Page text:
Silent Auction for The Hermitage Cat Shelter!
October 15-31, 2020 | Learn More →
Bid on 99+ awesome prizes, including a South African Photo Safari for Two!
All proceeds benefit needy cats and kittens in Southern Arizona.
Avery County Humane Society is a non-profit charitable organization that works to protect the animals of Avery County. Their funds come from donations, fundraising events, and several initiatives, such as the “Happy Paws Pet Boutique” or “Paws and Claws” resale store. Since 1978, this organization has evolved and grown and now houses up to 95 animals at full capacity while managing to help 800 pets find their forever homes each year.
Avery County Humane Society has limited space, so they only take in animals found or residing in Avery County. As a no-kill shelter, they often find themselves with no space to receive new pets, however, they do have a waiting list for animals looking for a place to lay their heads and be humanely treated until they find an opportunity to receive all the love they deserve.
Adoption is one of the most rewarding, life-changing experiences there is. Not only because of the magical bond formed with a pet almost from the moment you set eyes on it, but also the privilege of changing their life and, in turn, becoming a happier version of yourself.
To adopt an animal from Avery County Humane Society, you only need to follow these simple steps:
Avery County Humane Society’s staff will provide you with all the behavioral and medical information of your soon-to-be pet. After adoption, you'll also get the animal's complete medical records.
Adoption applications are located here.
Adoption fees at Avery County Humane Society are as follows:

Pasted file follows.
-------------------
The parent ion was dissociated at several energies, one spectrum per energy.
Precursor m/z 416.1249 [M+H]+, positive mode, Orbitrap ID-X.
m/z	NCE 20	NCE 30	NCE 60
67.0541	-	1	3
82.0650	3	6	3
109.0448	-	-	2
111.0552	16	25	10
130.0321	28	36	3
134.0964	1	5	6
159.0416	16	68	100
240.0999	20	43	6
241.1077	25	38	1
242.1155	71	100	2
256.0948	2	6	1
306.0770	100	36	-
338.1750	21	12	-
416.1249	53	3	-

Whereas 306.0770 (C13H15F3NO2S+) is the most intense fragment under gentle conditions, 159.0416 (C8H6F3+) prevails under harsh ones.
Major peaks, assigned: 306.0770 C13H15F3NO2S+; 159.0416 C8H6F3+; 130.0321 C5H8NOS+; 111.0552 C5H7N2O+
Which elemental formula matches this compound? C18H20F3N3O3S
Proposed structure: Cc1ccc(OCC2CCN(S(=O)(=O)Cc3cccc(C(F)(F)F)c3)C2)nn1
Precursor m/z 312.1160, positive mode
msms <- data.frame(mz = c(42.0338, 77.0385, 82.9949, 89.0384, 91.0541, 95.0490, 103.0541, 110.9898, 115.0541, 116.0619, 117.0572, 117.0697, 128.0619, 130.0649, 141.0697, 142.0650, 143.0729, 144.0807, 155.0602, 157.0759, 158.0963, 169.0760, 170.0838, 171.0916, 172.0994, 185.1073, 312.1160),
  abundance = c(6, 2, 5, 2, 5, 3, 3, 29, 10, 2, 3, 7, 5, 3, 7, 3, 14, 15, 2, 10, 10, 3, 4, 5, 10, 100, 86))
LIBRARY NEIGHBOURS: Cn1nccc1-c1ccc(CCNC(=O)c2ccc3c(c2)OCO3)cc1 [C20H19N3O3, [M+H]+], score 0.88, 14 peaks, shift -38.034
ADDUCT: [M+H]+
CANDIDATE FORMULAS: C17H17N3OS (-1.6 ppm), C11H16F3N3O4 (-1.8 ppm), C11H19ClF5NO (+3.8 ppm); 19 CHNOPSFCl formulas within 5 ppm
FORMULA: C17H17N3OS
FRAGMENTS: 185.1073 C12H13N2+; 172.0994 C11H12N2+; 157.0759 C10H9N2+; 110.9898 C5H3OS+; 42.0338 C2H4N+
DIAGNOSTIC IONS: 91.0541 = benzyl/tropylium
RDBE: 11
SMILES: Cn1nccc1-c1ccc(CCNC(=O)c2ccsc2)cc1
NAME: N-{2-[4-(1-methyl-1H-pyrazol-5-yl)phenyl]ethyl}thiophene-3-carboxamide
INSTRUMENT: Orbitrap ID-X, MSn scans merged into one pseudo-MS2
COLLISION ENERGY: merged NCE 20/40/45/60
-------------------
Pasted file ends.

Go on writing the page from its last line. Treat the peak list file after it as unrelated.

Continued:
PetLists Note: You're strongly advised against adopting two puppies at the same time. This often leads to severe emotional co-dependence and a specific set of problematic behavioral issues known as Littermate Syndrome.
Your adoption fee covers spaying/neutering, age-appropriate vaccinations, deworming, 24PetWatch microchipping, flea treatment, a free month of pet insurance, a collar, an ID tag, a veterinarian physical exam gift certificate, and some goodies from local pet food stores.
Our writing team is hard at work researching this shelter's adoption process and fees, so this page will be updated soon!
In the meantime, here's some nice-to-know info that applies to nearly every animal shelter, humane society, and rescue.
Because shelter dogs are full of love!
Is it because they know you saved them and love you harder for it?
I can't say for certain, but yes.
Jokes aside, there are three things all shelter dogs need to thrive in their new home:
Older shelter dogs, generally 1+ years old, may have experienced a lot of trauma, which often results in one of 8 common behavioral issues:
These issues are correctable! Your dog isn't broken, they're just damaged. You can fix them with enough love, patience, and a good training plan.
During the COVID-19 pandemic, finding good dog trainers can be hard. Like everything else, dog training is moving only. but there are great online dog trainers that are proven to work and can help get your new pup on the right path.
You can learn a lot about an animal welfare organization just by looking at their name.
Adoption processes vary drastically from organization to organization, but here are some general tips that apply in most instances. Note that we'll use the term "shelters" here for simplicity but it includes all types of rescue organizations.
If you have any questions about adopting an animal (what you'll need, what to expect, etc.) feel free to contact the PetLists team!
If you're looking to adopt a new dog, our Dog Adoption Guide is a must-read. It has everything you need to know about bringing a shelter dog home:
And we're adding new guides all the time.